There’s plenty of fishing and crabbing opportunities in Thompson Beach. Even if you don’t catch a thing, the stunning views will more than make up for it. It certainly beats jostling for space on a crowded jetty in the suburbs!
Please bear in mind the Thompson Beach area is an important nursery for aquatic creatures and a sanctuary for birds – so tread lightly.
Note that fisheries officers are in attendance quite regularly, checking catches.
Blue Swimmer Crab
Thompson Beach is well known for its blue swimmer crabs, which can be harvested during October, November, December, January, February, March and April.
I’m told from the beginning of October until November is when the crabs are considered to be at their most tasty and in the best condition.
How To Catch Blue Swimmer Crabs
Blue swimmer crabs are usually captured at Thompson Beach through the use of special crab rakes, which are slowly pulled through the sand around the edge of patches of weed where you can see the sand has been disturbed.
When the rake strikes a crab, it may latch onto it. The crab is then carefully raked towards the person, the rake turned over in one movement and the crab dropped into a tub. It doesn’t always go quite this smoothly, and you may need a couple of tries, so try not to stir up the bottom so you can see where the crab has gone.
You may also find that once the blue swimmer crab latches onto the rake, it won’t let go. Be patient – gentle taps on the side of the tub may dislodge it, if you do it too hard, you may damage the crab. At times you’ll need to physically try to pry the claws apart. Be careful, if it then grabs onto your finger, it won’t be something you forget too soon.
There are strict limits on how many blue swimmer crabs can be taken at Thompson Beach. As at October 1, 2017, the personal daily bag limit is 20; which is a combined limit with sand crabs.
The daily boat limit (3 or more people on board) is 60.
The minimum legal size for blue swimmer crabs is 11 cm, which is measured across the shell from the base of the largest spines. Note that females “in berry” i.e., with external eggs, must be returned to the water immediately.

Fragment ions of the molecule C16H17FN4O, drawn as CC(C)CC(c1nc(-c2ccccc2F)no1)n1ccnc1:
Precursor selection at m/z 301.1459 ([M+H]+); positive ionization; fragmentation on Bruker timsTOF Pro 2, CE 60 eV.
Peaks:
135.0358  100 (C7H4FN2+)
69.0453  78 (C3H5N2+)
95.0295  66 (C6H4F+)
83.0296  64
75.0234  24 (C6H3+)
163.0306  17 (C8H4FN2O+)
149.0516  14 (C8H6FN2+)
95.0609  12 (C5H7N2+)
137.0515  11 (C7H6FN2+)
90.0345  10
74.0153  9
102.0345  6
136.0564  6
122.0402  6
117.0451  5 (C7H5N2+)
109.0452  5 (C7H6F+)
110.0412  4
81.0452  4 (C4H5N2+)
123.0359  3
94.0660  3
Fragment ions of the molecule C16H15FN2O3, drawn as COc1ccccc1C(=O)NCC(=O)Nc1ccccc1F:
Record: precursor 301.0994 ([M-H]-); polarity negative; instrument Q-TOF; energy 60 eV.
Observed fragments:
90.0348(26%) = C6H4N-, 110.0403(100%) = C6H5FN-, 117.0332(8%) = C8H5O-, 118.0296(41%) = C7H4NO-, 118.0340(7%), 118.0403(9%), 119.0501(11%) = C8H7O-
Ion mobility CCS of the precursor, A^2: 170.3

The bag limit is pretty generous, but it doesn’t mean you have to take all you catch just because you can. It would be nice if future generations can grab a feed of blue swimmer crabs as well.
When hunting for blue swimmer crabs, avoid damaging the seagrass beds – they are a very important part of the local ecosystem.
Note that the video above shows it’s not about bashing the blue swimmer crab to death, nor ripping up patches of weed or aggressively dragging the rake through the sand. Taking a more relaxed approach not only works, it also means if the crab should get away, it should be with all its legs and claws intact and without any holes in its shell or other damage. It will live to fight (and breed) another day.
Crabbing at Thompson Beach can be a lot of fun, but also has the potential to do significant damage in the area, both in the water and out of it. Pick up some more tips on caring for Thompson Beach.
Salmon Trout (Juvenile salmon)
One of the most commonly caught fish at Thompson Beach is salmon trout – a highly underrated table fish in my view!
They’ll take whitebait, bluebait, pippies and blood worms and also lures.
The trick to cooking salmon trout in my opinion is one that might not appeal to many. Only bleed the fish – don’t gut it, don’t scale it. Rub plenty of salt on it and then bake it without foil or on a BBQ. Once cooked the skin will easily peel away and the flesh will separate from the bones.
Don’t knock it until you’ve tried it :). I initially balked at trying them this way, but was very glad I did.
Other fish species
Other species of fish that can be caught at Thompson Beach include whiting, mullet and flathead.
A note on tides
When fishing in the Thompson Beach area, take close note of the tides. Vast sand and mud flats are uncovered at low tide and if you get too engrossed in your crabbing and walk out too far, you may find you’ll have a rather long, wet walk back.
Also a regular occurrence are “dodge” tides, when the waters are relatively stationary. The height of a high tide can vary quite a bit at other times.